Last week, Consumer Price Index (CPI) data indicated that consumer inflation was -0.7 percent lower in January compared to a year ago. We’ve entered deflation territory; the first time this has happened since the 2009 Global Financial Crisis. Of course, this wasn’t entirely an unexpected event—median Bloomberg consensus estimates got pretty close, forecasting a -0.4 percent decline in inflation.
But what does this tell us about the Malaysian economy? And what does deflation exactly mean for the economy? The answer to both of those questions is: well, just about nothing. Contrary to fears that this episode of deflation signals economic turmoil ahead, headline inflation numbers in Malaysia tell us very little about the level of demand in the economy. In a small and open economy like Malaysia, inflationary pressures are more often than not, imported—directed by the vagaries of global oil prices and the quirks of the automatic fuel pricing mechanism. Indeed, simple correlation analyses imply that administered petrol pump prices alone can explain half of the variation in monthly consumer price inflation figures over the past couple of years.
Back when we last experienced deflation sometime in the second half of 2009, it was primarily a symptom of lower global commodity prices rather than an indicator of lower demand in the domestic economy by and of itself. Last month’s dip into deflation was no different. It mainly reflected various transitory factors, which includes the re-floating of petrol prices and the carry-over effect from the 3-month tax holiday which ended in September. Thus, as the acclaimed Malaysian economics blog EconsMalaysia appropriately alludes to, this was materially different from the protracted and persistent deflationary environment experienced in the developed economies after the Financial Crisis.
So, if deflation in January doesn’t presage trouble in the domestic economy, is it then a boon for consumers? Well, not exactly either.
Sure, consumers have certainly temporarily benefited from lower prices for certain goods, and will probably still enjoy lower pump prices for a couple more weeks. But recall that consumer inflation, measured by changes in the CPI, is actually a weighted average of 12 sub-components. These sub-components reflect the various different categories of consumer goods and services; including things like transportation, food, clothing, communications, and recreation. As such, falling headline inflation does not mean that the prices of all goods and services in the economy are falling—prices of different products can rise or fall at different rates.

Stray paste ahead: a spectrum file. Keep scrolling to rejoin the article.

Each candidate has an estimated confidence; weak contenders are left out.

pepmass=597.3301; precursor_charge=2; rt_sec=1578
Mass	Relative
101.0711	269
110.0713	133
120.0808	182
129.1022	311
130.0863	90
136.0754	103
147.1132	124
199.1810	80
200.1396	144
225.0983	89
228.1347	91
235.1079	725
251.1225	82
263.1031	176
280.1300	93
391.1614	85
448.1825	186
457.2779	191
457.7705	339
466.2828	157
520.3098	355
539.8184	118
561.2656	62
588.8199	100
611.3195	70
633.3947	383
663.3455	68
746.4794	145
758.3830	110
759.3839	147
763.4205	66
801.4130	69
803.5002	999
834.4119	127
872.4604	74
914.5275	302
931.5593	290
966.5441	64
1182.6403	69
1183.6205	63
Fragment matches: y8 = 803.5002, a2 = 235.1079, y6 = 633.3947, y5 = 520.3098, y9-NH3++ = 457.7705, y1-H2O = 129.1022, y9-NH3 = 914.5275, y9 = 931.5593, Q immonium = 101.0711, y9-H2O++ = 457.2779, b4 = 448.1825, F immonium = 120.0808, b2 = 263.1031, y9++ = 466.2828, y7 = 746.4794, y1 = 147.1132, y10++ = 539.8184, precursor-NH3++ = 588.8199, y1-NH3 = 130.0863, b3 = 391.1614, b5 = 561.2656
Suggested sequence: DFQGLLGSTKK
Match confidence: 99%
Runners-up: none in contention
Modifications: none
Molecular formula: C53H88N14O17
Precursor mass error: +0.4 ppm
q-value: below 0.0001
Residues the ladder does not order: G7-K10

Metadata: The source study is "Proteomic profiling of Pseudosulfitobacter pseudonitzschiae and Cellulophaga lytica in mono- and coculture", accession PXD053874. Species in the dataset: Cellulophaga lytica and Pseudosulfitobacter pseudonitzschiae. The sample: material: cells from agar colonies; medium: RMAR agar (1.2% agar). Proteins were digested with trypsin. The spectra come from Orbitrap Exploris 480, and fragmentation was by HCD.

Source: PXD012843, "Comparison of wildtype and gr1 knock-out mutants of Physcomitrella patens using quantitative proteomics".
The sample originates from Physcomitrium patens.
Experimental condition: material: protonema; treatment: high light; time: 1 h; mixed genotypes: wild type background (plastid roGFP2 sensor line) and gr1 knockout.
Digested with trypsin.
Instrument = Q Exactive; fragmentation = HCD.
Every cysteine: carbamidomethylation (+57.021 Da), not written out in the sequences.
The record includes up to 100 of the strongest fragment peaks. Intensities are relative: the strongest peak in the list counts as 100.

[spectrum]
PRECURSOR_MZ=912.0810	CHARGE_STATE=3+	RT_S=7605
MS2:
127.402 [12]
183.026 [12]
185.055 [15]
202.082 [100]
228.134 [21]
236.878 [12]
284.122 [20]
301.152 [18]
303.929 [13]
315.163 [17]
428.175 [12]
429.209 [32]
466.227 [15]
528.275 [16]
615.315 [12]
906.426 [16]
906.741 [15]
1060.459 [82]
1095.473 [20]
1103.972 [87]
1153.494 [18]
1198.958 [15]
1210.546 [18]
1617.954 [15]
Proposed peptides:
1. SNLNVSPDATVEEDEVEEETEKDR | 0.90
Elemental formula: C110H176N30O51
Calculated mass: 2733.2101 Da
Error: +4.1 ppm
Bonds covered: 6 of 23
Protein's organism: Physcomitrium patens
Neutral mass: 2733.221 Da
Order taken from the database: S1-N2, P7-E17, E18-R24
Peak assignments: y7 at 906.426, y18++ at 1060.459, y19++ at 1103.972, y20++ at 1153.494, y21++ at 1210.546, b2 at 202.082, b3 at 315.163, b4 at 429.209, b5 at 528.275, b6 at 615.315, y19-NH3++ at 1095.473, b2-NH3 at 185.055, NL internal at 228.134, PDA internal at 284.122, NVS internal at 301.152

Accordingly, a more comprehensive way to investigate this would be to look at the underlying components that make up the headline inflation figures. We can decompose January’s headline negative inflation figure into its sub-components and see how each sub-component contributed to deflation (Fig. 1). Looking at the percentage point contributions, falling transport costs indeed played a big role in January, subtracting 1.1 percentage points from headline inflation (see Fig. 1). Yet, even as transport costs pulled inflation into negative territory, prices for other goods like housing and utilities, as well as certain food sub-components have continued to climb moderately.
We can go further and investigate which products have become more expensive (and which have actually become cheaper) over the last 15 years by shifting our focus from a single month to looking at cumulative inflation from 2003 to 2018 (see Fig. 2). With this, several interesting trends emerge.
Despite falling transport costs in January, transport costs have actually steadily climbed over the last 15 years. Additionally, prices for other key necessities like food and restaurants have risen the most—cumulatively 72% and 66% higher than in 2003 respectively. Yet, prices for clothing and communications products have actually gotten cheaper since 2003, gradually declining over the last 15 years. This probably reflects increased productivity from technological change and globalisation—just think about the proliferation of free online communications services and internet clothing stores.
But more importantly, this demonstrates why a single month of deflation doesn’t mean consumers have enjoyed lower prices—after all, one month of negative inflation does not negate the decades of cost increases. Taken together, these facts help to illustrate why ‘cost of living is higher despite low inflation’. And because January’s deflation was caused by transitory factors, as oil prices rise (and they already have), consumer prices will soon resume their steadfast trek upwards.
To be sure, inflation is not inherently a bad thing. It is the natural phenomenon of a growing economy. The crux of the issue thus lies in how much real average wages have risen over the same period—something that should be explored in another article. But for now, at least, when confronted with the nostalgia about how cheap a packet of nasi lemak was a decade ago—one can find solace in the fact that prices for communications and clothing products are lower now than they were 15 years ago.